April 20, 2012 (JUBA) - South Sudan welcomed the announcement made by the chief of Uganda People’s Defence Forces (UPDF), Aronda Nyakairima, on Friday that his military will intervene if the fighting between Juba and Khartoum escalates into a full-scale war.
- Ugandan troops (BBC)
This announcement comes on the same day as Juba announced it will complete withdrawal of its troops from the conflict zone of Heglig within three days.. Sudan says that it was not a withdrawal but that they managed to kick out South Sudan’s forces.
“I think you know that Uganda is our next door neighbour and has a right to express her concern if the current aggression by Sudan continues to the extent that it becomes a regional issue”, minister of information and media, Barnaba Marial Benjamin, said on Friday.
“A Kenya[n] national was killed in recent indiscriminate aerial bombardment on civilian settlements in Bentiu. He was among those who were killed because the bomb did not segregate. This makes it a regional concern because it is not targeting military positions”, explained Marial.
Atem Garang, the chief of South Sudan’s National Legislative Assembly, said in an interview with Sudan Tribune that Uganda has a right to show concern about the conflict as South Sudan is home to many Ugandans and as a member of the Inter Governmental Authority on Development (IGAD), Uganda helped to facilitate the now precarious peace agreement which ended Sudan’s civil war in 2005.
Nyakairima said intelligence suggests that Khartoum was “again making contacts” with the Lord’s Resistance Army (LRA) militia, whom he said, have moved towards Sudan carrying 200 small arms.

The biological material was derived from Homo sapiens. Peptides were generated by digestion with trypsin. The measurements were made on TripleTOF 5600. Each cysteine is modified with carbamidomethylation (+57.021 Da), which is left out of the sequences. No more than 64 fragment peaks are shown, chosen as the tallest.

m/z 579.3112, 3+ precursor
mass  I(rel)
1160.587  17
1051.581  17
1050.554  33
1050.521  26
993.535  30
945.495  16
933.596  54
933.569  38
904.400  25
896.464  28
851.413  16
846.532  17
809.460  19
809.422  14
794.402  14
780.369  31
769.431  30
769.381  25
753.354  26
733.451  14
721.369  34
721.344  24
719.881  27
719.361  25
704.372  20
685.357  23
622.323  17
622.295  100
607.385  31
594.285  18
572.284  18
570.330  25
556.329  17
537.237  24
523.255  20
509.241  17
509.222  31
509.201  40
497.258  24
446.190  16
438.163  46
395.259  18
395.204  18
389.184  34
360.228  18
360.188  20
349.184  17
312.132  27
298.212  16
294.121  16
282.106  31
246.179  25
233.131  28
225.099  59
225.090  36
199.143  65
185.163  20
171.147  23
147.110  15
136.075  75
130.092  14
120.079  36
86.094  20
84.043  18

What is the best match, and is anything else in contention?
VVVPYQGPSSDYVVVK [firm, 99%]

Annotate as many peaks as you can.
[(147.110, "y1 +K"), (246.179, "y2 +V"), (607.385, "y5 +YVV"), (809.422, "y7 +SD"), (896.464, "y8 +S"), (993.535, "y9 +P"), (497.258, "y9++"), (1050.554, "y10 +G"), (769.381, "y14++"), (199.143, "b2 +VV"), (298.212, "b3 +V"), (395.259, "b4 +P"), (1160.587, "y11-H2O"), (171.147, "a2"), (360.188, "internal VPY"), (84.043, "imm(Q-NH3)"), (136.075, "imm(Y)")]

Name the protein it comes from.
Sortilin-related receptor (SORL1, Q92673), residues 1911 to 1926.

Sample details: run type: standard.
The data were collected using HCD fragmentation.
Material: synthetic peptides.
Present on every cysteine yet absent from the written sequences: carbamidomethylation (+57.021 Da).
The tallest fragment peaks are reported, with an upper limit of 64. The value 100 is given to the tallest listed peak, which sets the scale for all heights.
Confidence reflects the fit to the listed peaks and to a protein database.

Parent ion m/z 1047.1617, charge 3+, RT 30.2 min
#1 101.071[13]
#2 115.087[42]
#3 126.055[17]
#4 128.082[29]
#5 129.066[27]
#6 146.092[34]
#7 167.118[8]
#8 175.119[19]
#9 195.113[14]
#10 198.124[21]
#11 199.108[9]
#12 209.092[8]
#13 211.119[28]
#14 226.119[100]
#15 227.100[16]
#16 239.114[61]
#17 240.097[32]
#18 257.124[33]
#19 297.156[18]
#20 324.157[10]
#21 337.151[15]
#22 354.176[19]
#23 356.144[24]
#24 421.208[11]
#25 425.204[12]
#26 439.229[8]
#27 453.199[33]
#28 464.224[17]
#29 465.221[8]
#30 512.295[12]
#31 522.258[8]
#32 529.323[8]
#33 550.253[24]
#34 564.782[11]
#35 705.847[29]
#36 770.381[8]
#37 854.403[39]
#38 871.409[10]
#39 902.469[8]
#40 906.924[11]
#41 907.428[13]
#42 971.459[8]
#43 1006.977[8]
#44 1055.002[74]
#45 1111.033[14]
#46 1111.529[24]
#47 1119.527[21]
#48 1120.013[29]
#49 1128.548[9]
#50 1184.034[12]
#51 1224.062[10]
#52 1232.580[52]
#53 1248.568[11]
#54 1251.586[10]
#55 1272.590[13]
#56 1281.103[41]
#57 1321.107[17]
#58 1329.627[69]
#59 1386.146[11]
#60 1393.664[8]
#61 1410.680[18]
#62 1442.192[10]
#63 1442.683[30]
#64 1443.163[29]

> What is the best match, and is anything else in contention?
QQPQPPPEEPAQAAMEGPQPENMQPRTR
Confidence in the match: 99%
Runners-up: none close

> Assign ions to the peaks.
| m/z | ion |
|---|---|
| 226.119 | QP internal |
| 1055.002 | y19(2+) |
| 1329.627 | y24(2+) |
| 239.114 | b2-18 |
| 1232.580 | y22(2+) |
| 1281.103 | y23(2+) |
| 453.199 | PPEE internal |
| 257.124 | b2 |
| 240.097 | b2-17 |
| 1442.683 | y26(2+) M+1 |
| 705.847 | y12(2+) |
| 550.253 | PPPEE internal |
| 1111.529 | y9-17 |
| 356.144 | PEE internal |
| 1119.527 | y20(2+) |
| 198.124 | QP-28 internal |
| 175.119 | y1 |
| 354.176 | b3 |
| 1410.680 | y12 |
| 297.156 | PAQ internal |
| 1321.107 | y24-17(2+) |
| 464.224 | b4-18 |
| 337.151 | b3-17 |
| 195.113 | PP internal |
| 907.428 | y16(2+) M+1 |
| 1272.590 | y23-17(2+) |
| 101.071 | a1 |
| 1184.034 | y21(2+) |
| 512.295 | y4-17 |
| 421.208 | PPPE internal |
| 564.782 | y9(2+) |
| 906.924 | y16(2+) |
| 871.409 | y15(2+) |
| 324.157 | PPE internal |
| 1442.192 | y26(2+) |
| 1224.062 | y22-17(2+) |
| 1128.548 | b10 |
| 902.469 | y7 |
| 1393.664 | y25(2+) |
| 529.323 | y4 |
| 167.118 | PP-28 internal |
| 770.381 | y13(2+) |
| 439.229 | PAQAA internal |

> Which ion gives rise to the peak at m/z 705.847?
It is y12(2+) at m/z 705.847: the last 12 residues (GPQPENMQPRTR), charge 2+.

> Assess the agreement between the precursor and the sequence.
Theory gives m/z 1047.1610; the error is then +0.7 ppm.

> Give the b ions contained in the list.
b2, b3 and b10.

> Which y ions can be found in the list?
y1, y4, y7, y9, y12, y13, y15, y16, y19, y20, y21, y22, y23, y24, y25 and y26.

The LRA has been a regional scourge since the 1980s. Originally a north Ugandan rebellion, it has now morphed into an quasi-religious militia carrying out indiscriminate killings, abductions and rape.
The US sent troops to Uganda in October 2011 to assist in the capture of LRA head, Joseph Kony; also the subject of an international advocacy campaign – Kony 2012.
Nyakairima presented a paper in Kampala, analysing the role of African militaries in regional stability to a group of military generals and other security experts from Kenya, Uganda and Ethiopia. He suggested that the militaries of Great Lakes nations are being mobilised in preparation for all-out conflict between Juba and Khartoum.
There are security reports saying the LRA, who were previously hiding in the forests of Obo, Central African Republic, have moved to the north of the country near the Sudanese border, sparking fears that the Ugandan rebels could be returning to the conflict.
South Sudan is Uganda’s biggest export trading partner and if the conflict escalates, the country is likely to lose billions of dollars and have to accommodate thousands of refugees.
Nyakairima called for an urgent IGAD meeting to discuss the fighting that is taking place along the shared border around the oil town of Heglig, which South Sudanese troops captured last week.
The two-day security meeting was organised by Advocates Coalition for Development and Environment (ACODE) and International Development Association (IDA).
At the meeting UPDF spokesperson Felix Kulayigye, said: “I don’t want to speculate but as a member of IGAD, we shall not sit and watch the Comprehensive Peace Agreement being reversed.”